Can I Keep the Furniture I am Financing After I File for Bankruptcy, in St. Paul, Minnesota?

Posted by Danielle Lin on April 3, 2023 at 7:30 AM
Danielle Lin


Filing for bankruptcy often raises questions about the fate of your possessions, especially financed furniture. If you’re wondering, “Can I keep the furniture I am financing after I file bankruptcy in St. Paul, Minnesota?” – the answer is often yes, but it depends on several factors. This comprehensive guide will help you understand your rights and options regarding financed furniture during bankruptcy.

Understanding Secured Debt and Bankruptcy

When you finance furniture, you typically enter into an installment agreement with the creditor, agreeing to make monthly payments until the purchase price is paid in full. This creates a secured debt, meaning the furniture serves as collateral for the loan and the creditor claims a security interest in the furniture. If you fail to make payments, the creditor has the legal right to repossess the furniture.

Bankruptcy law recognizes secured debts differently than unsecured debts, like credit card bills or medical expenses. Secured creditors have a priority claim on the collateral, while unsecured creditors have no specific property to claim.

What Happens to Financed Furniture in Bankruptcy?

Upon filing bankruptcy, an automatic stay is immediately put in place. A bankruptcy trustee is appointed to handle the case, negotiate deals, and address frequently asked questions about bankruptcy. This legal protection prevents creditors, including furniture lenders, from taking collection actions, such as repossession. However, it’s important to understand that the automatic stay doesn’t automatically eliminate your debt.

Options for Dealing with Financed Furniture in Bankruptcy

In bankruptcy, you have several options for dealing with your financed furniture. One key aspect of bankruptcy is the concept of 'debt discharged,' which refers to the legal process of eliminating or wiping out debts through bankruptcy proceedings.

  1. Reaffirmation Agreement: This involves reaffirming your debt with the creditor, agreeing to continue making payments in exchange for keeping the furniture. While this might seem counterintuitive during bankruptcy, it can be beneficial if you value the furniture highly and the monthly payments are manageable.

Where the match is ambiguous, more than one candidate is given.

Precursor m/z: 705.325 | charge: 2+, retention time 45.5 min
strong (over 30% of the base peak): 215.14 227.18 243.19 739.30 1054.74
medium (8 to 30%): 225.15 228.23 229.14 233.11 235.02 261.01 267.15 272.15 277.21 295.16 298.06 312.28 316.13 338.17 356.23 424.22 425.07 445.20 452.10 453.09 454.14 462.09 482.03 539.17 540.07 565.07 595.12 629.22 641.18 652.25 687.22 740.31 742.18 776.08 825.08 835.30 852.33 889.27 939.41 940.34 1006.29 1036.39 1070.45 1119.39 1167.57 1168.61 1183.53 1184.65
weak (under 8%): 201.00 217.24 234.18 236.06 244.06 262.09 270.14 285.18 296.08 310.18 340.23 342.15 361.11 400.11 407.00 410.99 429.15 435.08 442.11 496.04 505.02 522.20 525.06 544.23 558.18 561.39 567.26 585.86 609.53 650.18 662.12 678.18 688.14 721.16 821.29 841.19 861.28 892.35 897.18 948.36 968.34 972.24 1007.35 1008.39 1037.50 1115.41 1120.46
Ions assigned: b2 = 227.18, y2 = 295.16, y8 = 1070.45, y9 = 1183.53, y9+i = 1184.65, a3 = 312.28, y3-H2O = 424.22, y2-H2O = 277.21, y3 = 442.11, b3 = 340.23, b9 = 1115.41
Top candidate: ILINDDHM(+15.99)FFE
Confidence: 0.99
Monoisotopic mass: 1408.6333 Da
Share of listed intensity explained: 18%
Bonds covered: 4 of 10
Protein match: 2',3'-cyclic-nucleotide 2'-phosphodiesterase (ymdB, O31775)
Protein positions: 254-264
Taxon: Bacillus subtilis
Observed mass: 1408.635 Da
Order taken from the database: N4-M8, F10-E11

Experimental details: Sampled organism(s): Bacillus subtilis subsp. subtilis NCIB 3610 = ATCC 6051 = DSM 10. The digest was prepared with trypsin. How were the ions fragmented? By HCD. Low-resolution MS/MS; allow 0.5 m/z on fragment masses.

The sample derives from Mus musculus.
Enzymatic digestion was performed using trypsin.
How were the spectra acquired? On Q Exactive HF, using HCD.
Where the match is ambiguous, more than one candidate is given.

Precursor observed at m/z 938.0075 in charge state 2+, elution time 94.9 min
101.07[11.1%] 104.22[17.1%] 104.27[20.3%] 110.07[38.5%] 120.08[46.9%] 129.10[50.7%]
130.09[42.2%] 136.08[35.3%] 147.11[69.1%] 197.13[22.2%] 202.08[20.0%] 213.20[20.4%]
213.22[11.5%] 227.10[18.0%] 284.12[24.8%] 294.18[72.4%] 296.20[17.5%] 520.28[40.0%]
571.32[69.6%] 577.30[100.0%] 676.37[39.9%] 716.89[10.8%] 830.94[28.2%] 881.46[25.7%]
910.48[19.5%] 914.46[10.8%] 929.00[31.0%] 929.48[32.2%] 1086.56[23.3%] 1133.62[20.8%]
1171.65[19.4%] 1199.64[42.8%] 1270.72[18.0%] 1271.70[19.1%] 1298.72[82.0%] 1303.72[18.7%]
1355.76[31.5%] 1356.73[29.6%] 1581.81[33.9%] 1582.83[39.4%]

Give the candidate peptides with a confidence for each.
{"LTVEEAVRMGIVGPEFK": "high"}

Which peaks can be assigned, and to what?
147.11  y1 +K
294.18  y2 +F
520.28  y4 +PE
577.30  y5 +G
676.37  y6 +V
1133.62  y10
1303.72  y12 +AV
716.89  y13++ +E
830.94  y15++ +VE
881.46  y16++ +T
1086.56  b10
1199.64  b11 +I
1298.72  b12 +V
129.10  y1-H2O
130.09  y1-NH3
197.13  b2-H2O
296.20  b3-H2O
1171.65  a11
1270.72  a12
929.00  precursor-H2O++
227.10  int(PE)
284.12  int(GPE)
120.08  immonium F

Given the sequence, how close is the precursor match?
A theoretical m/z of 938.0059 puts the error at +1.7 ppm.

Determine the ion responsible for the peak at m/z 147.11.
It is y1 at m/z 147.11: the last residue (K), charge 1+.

2. Redemption: This involves paying the creditor the furniture’s current market value in a lump sum. This can be a good option if the furniture has depreciated significantly since purchase and the lump sum payment is less than the remaining loan balance.

  3. Surrender: This involves voluntarily giving the furniture back to the creditor. It might be the best choice if the furniture has little value to you or the payments are unaffordable.

  4. Keep and Pay: In some cases, you might be able to keep the furniture without reaffirming the debt simply by continuing to make payments. However, this is risky, as the creditor could still choose to repossess the furniture if you miss a payment.

an image showing a person filing bankruptcy

Factors Affecting Your Decision

Several factors influence which option is best for you:

  • Furniture’s Value: If the furniture is new and valuable, reaffirmation or redemption might be worthwhile. If it’s old and depreciated, surrender might be the most practical choice. If a buyer fails to make all payments on financed furniture, the vendor may repossess the property under an installment contract.

  • Loan Balance: If the remaining loan balance is close to the furniture’s current value, redemption could be a good option. If the loan balance is much higher, surrender might be more sensible.

  • Affordability: Can you comfortably afford the monthly payments? If not, reaffirmation might not be sustainable.

  • Emotional Attachment: How much do you value the furniture? If it holds sentimental value, you might be willing to make sacrifices to keep it.

What Happens If You Stop Making Payments?

If you stop making payments on your financed furniture during bankruptcy, the creditor could request relief from the automatic stay to repossess the property. However, this is rare for furniture due to its low resale value. Most creditors find it more cost-effective to write off the debt than to pursue repossession.

Consulting with a Bankruptcy Attorney

Navigating bankruptcy and making informed decisions about your financed furniture requires legal expertise. Consulting with a qualified bankruptcy attorney in St. Paul, Minnesota, is crucial. They can: